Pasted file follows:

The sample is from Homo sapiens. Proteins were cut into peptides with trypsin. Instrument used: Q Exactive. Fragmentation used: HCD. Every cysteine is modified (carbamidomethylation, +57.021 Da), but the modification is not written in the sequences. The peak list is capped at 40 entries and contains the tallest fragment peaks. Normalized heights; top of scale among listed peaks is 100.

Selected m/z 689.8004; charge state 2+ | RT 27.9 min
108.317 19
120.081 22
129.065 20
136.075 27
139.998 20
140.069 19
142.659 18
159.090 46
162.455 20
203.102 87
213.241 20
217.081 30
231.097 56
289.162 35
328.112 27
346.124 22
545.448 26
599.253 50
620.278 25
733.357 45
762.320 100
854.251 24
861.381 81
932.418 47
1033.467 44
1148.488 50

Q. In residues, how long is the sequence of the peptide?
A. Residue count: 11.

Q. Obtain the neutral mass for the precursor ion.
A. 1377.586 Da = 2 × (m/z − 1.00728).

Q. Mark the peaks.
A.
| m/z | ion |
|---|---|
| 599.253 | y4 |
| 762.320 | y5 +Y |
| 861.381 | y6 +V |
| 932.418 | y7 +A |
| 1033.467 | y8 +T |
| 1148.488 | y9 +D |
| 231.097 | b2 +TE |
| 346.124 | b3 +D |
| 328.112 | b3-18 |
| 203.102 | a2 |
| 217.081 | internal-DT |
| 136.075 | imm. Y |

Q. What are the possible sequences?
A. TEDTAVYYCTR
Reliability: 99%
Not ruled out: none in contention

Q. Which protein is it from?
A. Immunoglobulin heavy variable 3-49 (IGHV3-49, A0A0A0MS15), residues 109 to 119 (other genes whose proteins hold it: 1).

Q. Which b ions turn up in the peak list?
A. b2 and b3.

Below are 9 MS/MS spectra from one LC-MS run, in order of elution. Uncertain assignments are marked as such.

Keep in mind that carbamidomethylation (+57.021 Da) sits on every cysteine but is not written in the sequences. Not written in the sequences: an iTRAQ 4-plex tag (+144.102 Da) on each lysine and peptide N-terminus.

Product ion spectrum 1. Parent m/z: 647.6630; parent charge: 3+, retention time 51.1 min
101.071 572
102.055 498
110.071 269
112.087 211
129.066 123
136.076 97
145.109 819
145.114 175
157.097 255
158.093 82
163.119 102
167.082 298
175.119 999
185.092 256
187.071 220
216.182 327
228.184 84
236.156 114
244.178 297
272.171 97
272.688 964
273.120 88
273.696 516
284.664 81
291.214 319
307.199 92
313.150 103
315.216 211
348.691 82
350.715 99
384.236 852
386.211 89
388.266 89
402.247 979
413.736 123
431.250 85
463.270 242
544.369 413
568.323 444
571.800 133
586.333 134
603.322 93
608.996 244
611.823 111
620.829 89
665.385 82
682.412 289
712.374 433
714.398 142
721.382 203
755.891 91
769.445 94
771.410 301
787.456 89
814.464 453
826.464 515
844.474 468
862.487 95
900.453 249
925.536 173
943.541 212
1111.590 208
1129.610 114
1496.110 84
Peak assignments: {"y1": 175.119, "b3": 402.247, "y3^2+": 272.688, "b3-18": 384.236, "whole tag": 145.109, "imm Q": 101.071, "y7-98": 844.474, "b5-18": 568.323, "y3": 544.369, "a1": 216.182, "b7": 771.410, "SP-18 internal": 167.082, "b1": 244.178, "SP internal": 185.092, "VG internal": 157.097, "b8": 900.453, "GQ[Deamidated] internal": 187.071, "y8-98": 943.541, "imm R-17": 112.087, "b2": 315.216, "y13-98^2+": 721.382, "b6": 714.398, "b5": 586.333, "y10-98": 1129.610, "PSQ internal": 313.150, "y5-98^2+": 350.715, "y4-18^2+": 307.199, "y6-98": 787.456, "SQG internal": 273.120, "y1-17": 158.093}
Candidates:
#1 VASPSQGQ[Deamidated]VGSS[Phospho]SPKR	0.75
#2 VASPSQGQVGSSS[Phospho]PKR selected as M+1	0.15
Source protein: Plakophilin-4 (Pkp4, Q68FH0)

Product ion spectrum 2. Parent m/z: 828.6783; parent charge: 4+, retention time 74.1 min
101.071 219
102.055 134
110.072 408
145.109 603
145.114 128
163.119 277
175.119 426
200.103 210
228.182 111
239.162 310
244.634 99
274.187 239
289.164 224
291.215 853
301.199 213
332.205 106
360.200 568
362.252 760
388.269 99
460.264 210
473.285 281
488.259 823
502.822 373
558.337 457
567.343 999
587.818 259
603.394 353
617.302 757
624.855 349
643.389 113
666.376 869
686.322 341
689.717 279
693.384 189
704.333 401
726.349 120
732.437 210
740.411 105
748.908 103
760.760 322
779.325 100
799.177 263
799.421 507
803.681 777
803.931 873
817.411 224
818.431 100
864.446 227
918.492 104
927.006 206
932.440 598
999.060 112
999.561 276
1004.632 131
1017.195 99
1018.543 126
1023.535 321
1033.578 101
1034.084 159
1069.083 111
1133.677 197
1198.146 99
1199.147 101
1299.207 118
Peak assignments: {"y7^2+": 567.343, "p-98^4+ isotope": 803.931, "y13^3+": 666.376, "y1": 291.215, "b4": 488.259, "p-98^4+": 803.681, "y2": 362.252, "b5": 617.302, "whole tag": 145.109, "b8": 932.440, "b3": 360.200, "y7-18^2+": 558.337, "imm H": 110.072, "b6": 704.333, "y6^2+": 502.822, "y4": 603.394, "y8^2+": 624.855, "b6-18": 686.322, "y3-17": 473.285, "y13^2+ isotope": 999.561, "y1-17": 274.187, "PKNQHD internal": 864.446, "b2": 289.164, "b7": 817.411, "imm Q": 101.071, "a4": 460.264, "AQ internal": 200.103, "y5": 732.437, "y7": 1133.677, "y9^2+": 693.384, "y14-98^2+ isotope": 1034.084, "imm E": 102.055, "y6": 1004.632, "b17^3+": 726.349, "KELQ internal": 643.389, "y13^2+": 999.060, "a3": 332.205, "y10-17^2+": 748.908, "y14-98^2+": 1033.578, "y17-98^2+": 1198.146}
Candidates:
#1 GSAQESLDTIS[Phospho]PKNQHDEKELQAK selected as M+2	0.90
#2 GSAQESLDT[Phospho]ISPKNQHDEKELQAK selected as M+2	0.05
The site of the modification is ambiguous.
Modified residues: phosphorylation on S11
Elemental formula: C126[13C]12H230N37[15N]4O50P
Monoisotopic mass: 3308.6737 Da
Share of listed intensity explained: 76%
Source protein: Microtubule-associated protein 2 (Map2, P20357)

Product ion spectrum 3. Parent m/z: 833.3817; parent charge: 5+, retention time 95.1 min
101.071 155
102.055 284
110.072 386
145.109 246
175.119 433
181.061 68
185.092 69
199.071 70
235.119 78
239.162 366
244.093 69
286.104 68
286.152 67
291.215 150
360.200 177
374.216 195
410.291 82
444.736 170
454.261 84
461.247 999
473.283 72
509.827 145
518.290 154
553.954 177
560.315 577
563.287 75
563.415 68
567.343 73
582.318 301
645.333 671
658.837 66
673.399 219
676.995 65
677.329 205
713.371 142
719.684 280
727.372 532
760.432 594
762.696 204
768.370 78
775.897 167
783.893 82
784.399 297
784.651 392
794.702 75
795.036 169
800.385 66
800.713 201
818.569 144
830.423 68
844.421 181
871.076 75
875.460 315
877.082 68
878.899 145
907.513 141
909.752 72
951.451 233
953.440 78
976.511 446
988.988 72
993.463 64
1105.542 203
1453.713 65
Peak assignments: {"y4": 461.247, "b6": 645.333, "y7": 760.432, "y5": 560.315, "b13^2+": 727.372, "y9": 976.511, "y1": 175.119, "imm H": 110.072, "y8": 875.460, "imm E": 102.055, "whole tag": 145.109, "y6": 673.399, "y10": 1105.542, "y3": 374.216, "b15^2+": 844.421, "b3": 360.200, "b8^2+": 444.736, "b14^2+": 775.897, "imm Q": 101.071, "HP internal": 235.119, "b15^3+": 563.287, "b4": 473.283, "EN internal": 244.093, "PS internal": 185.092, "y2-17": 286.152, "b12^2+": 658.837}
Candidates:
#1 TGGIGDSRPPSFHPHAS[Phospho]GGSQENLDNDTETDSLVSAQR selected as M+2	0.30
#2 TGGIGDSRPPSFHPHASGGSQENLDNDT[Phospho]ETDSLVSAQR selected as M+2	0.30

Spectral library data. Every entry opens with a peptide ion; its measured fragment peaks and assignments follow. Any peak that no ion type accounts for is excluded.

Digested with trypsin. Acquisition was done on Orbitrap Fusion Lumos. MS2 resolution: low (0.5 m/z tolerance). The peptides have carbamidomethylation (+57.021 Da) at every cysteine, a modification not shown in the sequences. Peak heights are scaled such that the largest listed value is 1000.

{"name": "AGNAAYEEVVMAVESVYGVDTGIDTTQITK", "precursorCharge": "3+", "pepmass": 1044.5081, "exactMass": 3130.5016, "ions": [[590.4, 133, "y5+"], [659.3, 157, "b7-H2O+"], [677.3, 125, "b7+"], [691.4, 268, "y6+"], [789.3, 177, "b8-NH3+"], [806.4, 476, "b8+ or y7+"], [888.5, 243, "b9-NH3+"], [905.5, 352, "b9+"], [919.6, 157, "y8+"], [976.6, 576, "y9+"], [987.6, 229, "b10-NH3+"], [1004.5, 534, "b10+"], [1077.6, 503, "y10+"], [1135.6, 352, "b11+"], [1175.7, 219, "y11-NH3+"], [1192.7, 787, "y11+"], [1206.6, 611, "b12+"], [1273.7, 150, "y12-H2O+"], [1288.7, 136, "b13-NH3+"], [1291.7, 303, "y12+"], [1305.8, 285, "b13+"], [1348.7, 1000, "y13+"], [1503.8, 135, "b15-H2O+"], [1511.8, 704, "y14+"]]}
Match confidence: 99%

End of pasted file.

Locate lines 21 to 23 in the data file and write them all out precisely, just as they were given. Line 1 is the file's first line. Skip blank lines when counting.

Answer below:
620.278 25
733.357 45
762.320 100